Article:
What story are you telling yourself?
Psychologists say that you have approximately 50,000 thoughts every day, and most of those thoughts are the same ones you had yesterday.
The question then is: Are those thoughts helpful or detrimental to one’s movement, success, and joy in life?
Many of the thoughts you think are actually stories you tell yourself. They could go like this: “I am so lucky. Great things happen to me all the time!”
Or, they could sound like this: “I must have a dark cloud over my head because nothing good happens to me.”
Of course, there are many variations between these two dialogues. Bottom line, the stories you tell yourself set up the conditions of your life.
You know how it works, you meet someone and within minutes they’ve told you a “poor me” story and the energy in the room just crashes. While in the other corner of the room, a group is gathered around someone who just described his first hole-in-one on the golf course and everyone is smiling…and there’s upbeat energy.
Stories can add stress, bring hope, entertain, or inspire. And they always impact the person who identifies with the story.
I knew a woman in her 70s who loved to tell the story that her mother died when she was ten years old. Within an hour of meeting someone, she informed them of her tragedy.
Now it was true that her mother did die when she was young, but what purpose does it serve to educate random people as to that fact? What need is she fulfilling?
Marilyn used this story to rationalize various developmental issues she had not dealt with. She didn’t feel she had a role model for femininity. She believed she didn’t know how to be in an intimate relationship.
She felt awkward about relationships in general. Thus the story, “Why am I not in a relationship? My mother died when I was ten. Why have I done this or not done that? My mother died when I was ten.” And so it goes.
Most people have stories they tell themselves.
I need to keep the job I hate because I can’t make this much money anywhere else. Result: Misery and stress.
My parents taught me to be humble, never toot my own horn or say what I can bring to the table. Hence, no career advancement.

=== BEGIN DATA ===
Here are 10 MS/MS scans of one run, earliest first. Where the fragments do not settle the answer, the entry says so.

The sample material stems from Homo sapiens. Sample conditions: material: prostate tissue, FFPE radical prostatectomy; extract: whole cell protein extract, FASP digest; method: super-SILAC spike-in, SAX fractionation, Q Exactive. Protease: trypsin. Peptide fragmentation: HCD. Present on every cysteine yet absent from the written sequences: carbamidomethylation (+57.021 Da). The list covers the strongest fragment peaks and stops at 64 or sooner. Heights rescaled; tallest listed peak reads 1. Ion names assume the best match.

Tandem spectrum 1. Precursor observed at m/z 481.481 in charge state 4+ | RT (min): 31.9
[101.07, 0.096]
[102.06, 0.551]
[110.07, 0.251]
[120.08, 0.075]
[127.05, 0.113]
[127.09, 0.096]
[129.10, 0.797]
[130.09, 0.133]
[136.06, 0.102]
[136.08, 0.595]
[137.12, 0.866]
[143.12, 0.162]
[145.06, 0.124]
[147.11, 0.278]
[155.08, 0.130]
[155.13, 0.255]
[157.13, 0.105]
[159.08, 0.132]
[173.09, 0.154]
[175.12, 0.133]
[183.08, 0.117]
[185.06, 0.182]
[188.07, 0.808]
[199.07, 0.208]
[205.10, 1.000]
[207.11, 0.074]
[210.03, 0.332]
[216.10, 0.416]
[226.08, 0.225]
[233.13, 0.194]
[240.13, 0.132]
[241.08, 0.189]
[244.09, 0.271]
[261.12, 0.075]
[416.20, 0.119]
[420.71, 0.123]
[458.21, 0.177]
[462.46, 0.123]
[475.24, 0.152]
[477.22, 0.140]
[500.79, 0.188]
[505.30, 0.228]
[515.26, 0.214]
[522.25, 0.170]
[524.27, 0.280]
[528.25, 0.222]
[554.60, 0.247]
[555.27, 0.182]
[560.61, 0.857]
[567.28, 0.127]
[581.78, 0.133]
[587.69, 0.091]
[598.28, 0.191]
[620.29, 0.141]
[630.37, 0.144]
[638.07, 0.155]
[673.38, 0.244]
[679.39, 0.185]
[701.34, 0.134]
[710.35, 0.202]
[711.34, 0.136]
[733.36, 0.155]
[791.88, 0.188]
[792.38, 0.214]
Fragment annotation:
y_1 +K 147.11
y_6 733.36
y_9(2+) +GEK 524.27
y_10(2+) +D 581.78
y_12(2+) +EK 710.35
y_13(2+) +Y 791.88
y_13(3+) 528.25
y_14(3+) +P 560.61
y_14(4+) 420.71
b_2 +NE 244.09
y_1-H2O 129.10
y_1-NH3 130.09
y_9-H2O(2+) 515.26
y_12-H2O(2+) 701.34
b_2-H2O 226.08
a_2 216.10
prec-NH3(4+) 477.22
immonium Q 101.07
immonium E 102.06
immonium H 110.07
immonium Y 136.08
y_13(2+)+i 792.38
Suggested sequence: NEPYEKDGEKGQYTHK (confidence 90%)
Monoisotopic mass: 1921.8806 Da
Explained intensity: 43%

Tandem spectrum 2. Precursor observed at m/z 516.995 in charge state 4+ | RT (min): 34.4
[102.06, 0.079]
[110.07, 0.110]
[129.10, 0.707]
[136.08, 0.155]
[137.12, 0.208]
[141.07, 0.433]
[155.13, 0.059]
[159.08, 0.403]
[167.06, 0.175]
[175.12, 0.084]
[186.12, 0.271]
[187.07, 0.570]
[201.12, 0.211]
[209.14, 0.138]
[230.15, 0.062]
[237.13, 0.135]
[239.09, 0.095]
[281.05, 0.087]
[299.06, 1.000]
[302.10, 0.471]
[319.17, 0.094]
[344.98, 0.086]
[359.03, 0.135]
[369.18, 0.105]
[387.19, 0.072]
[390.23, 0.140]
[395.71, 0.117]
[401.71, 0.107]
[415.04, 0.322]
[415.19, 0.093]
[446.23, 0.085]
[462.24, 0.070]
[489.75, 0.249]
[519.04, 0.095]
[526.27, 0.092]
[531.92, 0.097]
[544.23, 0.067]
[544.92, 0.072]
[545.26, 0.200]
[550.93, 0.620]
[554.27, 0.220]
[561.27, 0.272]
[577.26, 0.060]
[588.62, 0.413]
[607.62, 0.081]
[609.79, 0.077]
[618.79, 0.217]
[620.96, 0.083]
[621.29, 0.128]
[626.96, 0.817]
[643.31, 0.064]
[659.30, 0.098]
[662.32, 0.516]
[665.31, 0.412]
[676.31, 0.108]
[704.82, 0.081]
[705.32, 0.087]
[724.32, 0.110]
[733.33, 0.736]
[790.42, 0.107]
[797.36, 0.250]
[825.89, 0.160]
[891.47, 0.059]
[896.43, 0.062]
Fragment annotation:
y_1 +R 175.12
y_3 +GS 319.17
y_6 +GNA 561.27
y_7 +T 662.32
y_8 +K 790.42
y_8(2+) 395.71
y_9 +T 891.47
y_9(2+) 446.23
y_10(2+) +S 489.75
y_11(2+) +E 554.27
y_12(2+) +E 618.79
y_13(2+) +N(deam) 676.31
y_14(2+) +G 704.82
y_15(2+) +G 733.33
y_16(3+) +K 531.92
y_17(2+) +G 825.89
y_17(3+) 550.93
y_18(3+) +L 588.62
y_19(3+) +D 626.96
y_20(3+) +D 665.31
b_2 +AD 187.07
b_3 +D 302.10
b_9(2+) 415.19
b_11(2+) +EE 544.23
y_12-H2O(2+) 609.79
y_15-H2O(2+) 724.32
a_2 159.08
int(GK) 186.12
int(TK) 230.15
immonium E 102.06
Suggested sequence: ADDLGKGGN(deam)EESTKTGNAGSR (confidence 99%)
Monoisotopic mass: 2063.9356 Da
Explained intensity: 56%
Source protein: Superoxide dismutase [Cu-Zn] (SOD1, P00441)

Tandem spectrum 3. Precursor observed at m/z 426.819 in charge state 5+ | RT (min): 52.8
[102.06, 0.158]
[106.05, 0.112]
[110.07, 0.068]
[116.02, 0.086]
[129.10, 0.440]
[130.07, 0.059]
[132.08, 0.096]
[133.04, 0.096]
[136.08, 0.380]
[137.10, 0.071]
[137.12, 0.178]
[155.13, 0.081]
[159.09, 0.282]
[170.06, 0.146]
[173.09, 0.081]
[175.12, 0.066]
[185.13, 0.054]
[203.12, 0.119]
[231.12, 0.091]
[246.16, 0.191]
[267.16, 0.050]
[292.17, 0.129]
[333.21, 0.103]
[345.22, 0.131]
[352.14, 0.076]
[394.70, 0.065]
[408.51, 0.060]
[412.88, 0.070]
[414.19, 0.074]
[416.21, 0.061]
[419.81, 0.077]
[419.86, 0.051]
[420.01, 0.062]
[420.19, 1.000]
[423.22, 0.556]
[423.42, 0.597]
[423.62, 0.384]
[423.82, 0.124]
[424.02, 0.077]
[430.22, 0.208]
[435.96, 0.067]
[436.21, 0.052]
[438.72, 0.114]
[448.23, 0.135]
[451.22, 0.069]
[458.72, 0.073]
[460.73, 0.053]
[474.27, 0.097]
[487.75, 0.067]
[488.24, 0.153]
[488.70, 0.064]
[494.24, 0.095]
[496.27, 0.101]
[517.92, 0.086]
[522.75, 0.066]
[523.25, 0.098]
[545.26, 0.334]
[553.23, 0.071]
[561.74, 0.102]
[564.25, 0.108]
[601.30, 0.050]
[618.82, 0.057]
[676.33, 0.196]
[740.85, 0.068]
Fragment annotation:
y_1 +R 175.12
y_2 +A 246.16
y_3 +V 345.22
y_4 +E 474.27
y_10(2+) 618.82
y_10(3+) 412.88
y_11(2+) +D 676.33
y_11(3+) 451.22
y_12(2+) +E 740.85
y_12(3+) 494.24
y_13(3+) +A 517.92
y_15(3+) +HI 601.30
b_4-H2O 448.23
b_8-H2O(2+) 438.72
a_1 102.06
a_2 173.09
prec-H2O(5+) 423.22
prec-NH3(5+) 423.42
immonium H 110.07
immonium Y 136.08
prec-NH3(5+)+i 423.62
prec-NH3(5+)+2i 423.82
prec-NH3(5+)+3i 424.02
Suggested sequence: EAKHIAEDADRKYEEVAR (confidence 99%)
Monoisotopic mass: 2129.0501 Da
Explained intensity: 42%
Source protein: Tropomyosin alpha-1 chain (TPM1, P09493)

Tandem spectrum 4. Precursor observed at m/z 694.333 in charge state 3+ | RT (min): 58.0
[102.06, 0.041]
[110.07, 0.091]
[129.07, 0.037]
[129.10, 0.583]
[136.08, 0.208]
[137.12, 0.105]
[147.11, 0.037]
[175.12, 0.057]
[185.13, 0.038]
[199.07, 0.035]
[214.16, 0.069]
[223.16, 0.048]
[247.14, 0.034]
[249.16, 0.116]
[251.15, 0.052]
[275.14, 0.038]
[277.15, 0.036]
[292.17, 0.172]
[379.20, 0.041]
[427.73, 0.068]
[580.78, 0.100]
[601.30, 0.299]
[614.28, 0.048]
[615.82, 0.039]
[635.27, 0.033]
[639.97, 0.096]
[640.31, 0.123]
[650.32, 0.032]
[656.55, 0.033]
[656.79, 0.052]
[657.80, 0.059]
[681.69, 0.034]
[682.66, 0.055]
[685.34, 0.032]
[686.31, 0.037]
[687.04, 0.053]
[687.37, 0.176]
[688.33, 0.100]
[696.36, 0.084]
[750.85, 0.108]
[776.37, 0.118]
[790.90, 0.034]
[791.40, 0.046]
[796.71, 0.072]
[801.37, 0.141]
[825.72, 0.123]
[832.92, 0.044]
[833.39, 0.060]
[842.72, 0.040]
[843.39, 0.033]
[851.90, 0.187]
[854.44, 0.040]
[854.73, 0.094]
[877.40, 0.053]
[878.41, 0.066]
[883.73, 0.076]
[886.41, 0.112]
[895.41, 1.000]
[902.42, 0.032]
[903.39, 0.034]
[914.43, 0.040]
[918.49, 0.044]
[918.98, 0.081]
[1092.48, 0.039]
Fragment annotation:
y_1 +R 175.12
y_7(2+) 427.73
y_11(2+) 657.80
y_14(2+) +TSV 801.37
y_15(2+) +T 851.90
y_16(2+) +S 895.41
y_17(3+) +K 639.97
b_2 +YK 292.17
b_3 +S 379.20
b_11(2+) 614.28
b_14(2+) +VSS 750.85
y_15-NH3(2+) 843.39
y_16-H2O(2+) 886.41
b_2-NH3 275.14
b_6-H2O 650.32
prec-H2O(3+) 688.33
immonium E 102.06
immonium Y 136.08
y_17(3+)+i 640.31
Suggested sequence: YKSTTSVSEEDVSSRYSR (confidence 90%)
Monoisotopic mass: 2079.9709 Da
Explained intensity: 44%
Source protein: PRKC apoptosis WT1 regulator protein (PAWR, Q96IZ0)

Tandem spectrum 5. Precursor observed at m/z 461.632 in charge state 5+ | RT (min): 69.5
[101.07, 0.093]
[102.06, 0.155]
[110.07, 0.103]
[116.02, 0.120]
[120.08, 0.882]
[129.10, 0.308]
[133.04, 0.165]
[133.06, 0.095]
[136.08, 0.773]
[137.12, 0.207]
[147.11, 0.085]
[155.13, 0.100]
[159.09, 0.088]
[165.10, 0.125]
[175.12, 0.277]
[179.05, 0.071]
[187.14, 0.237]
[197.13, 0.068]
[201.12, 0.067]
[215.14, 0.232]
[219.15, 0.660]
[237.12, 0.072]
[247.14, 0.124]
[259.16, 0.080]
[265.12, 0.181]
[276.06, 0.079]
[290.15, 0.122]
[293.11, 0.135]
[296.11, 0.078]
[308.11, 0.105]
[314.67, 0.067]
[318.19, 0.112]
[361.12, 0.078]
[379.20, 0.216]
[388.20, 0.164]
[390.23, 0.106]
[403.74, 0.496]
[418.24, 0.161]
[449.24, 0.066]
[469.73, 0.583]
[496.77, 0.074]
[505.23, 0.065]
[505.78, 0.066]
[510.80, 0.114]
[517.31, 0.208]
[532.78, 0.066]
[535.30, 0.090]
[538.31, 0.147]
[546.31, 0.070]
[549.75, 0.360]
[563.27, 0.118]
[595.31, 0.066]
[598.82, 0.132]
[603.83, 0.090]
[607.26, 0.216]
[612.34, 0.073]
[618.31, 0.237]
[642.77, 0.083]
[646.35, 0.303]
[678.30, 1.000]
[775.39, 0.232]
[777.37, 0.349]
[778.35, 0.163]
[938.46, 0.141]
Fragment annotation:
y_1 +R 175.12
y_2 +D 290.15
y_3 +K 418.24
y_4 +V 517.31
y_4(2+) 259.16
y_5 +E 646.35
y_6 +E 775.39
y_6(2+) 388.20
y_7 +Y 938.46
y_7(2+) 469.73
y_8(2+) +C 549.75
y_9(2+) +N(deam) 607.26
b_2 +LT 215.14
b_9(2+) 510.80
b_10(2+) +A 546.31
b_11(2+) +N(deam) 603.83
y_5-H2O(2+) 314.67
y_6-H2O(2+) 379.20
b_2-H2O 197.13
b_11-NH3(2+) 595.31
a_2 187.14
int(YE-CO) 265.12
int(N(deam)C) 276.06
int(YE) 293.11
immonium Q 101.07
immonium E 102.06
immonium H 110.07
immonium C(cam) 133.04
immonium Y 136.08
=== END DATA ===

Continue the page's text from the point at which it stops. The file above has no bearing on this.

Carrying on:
I must stay in this abusive relationship because who else would want me. Result: Low self-esteem and misery.
Your story expands or depletes your self-opinion and confidence. They can keep you hooked into negative situations.
Example: I always get nervous around people; I am awkward, shy, introverted, backward, not good enough, not that smart, etc. Or, brilliant, talented, resilient, resourceful — you name it.
People use labels to identify themselves and the labels conversely expand or limit them.
Each label carries a meaning. You provide the story to define who you are and you’re easily trapped by it.
When the woman who lost her mother at ten tells her story, she is explaining why she hasn’t grown beyond the challenges of her early life. She has convinced herself she cannot move beyond the stilted image she created of herself.
And yet, in her life, she grew strong as she learned to navigate without the nurturing influence of a mother. She really doesn’t need to keep telling the story.
Consider the stories of your life. How do you feel about them? Do they serve you? Is it time to let go or look at them from another point of view? Possibly resolve them — rewrite a story or create a new one.
Observe your stories. Ask yourself if this story you’ve been telling yourself is making your life better or worse? Is it increasing or diminishing your happiness? Is it blaming someone else for your circumstances? If the answer is yes, it may be time to let it go. You are the one that can change it, revise it, eliminate it, and move on.
This guest article was originally published on YourTango.com: This Is The Real Reason You Feel Stuck In Life.